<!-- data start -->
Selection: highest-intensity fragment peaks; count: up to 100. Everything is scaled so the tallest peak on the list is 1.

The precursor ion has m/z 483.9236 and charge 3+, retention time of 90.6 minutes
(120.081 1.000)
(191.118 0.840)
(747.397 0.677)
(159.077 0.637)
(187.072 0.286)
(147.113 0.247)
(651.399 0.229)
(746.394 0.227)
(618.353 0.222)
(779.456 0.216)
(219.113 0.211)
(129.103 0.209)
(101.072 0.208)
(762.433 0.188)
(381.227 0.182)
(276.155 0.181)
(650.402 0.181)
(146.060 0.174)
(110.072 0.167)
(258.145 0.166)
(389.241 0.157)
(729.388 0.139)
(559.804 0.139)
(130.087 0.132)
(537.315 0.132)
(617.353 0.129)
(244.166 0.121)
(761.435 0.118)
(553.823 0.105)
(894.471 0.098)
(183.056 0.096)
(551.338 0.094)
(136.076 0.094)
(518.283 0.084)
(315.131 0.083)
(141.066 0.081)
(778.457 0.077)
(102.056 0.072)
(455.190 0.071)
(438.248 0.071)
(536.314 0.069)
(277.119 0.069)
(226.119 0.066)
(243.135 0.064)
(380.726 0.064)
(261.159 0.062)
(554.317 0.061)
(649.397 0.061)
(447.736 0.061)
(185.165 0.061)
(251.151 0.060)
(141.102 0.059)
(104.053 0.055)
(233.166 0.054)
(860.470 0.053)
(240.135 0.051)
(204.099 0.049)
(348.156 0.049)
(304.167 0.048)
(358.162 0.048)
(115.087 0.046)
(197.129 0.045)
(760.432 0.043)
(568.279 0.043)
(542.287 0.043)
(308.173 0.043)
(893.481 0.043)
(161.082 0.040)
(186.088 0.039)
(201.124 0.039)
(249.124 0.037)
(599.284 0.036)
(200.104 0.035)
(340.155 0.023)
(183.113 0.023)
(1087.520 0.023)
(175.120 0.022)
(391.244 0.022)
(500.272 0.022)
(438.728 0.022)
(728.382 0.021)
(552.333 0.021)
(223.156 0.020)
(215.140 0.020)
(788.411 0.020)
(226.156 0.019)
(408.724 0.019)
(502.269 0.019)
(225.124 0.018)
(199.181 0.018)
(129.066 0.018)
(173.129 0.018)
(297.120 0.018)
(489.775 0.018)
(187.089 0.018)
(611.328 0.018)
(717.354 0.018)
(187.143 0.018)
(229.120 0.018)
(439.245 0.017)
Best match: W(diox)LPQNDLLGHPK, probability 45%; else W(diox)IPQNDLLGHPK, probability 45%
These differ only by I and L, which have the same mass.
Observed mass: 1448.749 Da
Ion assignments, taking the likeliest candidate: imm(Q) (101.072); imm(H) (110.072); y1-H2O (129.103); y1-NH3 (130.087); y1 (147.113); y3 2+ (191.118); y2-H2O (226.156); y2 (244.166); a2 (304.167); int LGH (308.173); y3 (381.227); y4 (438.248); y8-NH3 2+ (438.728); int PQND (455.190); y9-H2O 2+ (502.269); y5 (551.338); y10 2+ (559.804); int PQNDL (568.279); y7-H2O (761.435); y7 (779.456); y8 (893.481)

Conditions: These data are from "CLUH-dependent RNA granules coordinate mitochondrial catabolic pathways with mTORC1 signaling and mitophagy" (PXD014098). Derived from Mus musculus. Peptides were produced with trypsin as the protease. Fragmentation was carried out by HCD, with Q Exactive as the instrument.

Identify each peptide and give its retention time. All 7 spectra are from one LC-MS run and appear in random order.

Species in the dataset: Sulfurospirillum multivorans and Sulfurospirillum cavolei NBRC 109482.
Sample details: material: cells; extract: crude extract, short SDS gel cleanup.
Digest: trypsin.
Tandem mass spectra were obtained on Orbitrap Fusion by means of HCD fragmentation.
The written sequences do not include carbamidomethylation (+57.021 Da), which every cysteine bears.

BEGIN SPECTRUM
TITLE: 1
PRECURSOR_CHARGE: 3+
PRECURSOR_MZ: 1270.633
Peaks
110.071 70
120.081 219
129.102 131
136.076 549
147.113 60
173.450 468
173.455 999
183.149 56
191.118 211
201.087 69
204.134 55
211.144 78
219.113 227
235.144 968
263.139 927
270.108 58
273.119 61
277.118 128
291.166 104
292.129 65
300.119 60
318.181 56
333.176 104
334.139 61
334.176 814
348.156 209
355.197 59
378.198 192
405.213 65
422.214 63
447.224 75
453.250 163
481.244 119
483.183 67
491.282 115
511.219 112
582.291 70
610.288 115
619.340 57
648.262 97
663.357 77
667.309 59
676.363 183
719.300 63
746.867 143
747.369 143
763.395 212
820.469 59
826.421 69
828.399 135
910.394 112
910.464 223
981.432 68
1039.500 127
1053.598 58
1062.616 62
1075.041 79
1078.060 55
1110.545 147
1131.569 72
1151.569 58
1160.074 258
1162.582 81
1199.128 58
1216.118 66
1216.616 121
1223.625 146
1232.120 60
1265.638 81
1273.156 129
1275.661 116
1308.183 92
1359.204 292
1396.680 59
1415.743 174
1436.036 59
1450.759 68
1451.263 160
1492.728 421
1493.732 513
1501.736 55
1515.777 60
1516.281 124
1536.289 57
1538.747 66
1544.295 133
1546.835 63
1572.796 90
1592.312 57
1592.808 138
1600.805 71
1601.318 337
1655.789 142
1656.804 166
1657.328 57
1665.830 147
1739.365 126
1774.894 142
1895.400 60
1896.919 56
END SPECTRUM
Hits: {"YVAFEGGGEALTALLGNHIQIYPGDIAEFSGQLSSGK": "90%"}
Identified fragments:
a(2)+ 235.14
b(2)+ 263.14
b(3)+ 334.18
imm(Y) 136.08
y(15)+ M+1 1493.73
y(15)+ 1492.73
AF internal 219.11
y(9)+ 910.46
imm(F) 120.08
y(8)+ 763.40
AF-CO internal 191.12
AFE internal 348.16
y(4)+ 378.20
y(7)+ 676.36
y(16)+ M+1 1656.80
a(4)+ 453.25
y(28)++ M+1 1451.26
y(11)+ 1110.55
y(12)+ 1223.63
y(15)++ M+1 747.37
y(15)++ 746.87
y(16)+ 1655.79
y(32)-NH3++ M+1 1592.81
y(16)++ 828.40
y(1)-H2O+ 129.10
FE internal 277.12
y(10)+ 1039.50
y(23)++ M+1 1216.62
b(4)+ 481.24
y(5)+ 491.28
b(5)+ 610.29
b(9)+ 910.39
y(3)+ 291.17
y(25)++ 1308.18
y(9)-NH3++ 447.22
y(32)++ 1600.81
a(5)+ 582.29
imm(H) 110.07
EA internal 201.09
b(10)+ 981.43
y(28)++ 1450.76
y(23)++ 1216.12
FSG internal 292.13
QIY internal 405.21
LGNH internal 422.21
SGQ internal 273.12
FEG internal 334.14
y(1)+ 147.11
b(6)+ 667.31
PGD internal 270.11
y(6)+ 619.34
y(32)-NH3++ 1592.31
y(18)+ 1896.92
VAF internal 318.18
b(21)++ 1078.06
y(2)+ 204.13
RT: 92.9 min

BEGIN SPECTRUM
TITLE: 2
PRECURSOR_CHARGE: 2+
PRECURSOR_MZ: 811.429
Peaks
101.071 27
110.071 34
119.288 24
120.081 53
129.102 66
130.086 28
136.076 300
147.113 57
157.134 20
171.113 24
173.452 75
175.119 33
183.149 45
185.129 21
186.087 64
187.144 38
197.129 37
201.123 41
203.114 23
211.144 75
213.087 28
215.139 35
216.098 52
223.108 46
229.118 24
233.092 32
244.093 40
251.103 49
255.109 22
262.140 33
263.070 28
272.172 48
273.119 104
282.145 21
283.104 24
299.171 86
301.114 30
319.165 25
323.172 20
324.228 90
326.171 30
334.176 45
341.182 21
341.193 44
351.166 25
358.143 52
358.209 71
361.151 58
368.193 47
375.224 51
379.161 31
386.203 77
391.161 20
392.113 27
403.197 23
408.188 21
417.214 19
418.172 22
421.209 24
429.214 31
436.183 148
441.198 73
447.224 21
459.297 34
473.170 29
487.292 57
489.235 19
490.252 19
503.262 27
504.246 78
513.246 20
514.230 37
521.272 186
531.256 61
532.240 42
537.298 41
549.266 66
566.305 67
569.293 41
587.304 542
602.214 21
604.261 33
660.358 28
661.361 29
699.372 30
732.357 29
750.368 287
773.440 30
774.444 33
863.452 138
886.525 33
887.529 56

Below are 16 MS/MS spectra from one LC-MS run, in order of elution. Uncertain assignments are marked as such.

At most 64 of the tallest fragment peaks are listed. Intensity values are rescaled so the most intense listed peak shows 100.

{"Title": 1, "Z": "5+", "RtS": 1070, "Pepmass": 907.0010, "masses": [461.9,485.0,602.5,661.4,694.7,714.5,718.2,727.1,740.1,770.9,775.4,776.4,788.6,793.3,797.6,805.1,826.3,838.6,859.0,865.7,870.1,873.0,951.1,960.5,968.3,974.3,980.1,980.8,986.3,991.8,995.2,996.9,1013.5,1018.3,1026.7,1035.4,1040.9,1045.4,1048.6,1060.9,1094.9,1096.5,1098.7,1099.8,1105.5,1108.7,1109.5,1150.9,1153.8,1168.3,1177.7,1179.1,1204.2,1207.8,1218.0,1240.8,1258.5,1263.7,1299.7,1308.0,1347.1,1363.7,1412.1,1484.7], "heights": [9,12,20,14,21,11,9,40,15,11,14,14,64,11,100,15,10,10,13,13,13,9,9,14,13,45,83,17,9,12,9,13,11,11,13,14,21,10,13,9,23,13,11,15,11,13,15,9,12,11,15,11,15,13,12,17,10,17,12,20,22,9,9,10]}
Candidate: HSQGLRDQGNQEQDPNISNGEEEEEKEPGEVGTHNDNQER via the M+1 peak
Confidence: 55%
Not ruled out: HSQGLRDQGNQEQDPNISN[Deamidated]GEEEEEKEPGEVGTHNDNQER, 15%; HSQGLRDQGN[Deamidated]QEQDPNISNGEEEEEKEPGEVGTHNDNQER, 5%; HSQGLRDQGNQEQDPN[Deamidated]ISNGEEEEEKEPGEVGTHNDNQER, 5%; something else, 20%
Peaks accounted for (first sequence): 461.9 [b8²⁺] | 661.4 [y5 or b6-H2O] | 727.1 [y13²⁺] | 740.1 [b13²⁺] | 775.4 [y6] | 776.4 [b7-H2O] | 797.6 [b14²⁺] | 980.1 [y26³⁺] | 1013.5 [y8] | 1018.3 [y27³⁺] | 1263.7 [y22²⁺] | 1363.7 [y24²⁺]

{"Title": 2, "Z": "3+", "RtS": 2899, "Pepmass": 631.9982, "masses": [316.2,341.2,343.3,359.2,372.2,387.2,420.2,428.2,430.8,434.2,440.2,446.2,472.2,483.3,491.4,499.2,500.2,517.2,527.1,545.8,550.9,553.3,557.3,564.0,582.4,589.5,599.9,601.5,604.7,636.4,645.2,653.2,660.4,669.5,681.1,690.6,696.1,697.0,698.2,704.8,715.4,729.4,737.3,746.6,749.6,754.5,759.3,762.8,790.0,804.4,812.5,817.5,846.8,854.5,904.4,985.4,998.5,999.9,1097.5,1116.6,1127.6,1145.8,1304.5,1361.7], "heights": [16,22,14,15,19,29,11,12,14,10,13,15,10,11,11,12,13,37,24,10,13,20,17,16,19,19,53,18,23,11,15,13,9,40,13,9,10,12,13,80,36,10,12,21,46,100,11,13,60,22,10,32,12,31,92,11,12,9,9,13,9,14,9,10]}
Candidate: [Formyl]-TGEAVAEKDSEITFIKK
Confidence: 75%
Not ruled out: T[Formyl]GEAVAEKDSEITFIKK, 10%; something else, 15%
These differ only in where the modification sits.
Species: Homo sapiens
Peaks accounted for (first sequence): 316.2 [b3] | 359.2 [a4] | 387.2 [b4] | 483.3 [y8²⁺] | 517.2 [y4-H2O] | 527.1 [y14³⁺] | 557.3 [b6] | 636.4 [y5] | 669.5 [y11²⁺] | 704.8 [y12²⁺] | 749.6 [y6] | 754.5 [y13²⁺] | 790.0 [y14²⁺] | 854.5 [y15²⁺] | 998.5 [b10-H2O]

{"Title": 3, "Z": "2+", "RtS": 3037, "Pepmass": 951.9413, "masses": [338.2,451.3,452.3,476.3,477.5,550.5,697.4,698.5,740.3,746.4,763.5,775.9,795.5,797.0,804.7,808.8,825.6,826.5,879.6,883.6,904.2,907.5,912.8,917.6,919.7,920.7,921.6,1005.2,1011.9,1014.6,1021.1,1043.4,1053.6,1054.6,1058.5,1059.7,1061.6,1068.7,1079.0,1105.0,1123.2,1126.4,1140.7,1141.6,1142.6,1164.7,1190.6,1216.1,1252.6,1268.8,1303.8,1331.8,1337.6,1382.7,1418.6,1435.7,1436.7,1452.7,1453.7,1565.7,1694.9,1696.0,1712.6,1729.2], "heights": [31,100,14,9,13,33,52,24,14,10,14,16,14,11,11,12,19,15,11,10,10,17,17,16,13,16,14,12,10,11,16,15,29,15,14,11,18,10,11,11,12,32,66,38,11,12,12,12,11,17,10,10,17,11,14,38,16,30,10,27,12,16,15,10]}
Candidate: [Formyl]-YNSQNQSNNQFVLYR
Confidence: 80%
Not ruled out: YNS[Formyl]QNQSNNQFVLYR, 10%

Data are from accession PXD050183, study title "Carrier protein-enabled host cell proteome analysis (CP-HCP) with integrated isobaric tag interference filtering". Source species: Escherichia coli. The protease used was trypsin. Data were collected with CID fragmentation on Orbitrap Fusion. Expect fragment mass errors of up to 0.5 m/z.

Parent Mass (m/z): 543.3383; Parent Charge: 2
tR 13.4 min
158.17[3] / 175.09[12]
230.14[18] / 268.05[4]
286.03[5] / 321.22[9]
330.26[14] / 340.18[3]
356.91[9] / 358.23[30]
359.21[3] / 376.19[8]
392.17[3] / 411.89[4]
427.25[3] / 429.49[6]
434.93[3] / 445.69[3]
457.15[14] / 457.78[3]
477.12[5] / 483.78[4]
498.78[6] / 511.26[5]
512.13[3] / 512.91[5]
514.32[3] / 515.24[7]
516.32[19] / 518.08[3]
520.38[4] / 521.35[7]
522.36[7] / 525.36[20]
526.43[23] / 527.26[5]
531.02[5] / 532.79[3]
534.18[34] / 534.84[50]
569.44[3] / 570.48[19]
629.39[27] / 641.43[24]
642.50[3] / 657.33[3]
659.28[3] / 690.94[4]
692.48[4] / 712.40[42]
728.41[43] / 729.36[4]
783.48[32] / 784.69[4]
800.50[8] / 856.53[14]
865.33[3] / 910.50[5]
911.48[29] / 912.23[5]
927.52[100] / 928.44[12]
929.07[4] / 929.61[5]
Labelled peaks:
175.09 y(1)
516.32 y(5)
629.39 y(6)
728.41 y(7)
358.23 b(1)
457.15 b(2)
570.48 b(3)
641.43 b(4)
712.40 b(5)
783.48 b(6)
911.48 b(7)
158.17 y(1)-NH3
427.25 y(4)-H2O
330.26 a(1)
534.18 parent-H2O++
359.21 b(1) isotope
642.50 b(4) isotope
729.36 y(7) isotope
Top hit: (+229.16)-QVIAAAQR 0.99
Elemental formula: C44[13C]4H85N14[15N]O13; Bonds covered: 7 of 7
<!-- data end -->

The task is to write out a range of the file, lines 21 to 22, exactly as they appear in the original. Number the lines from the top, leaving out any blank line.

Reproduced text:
(110.072 0.167)
(258.145 0.166)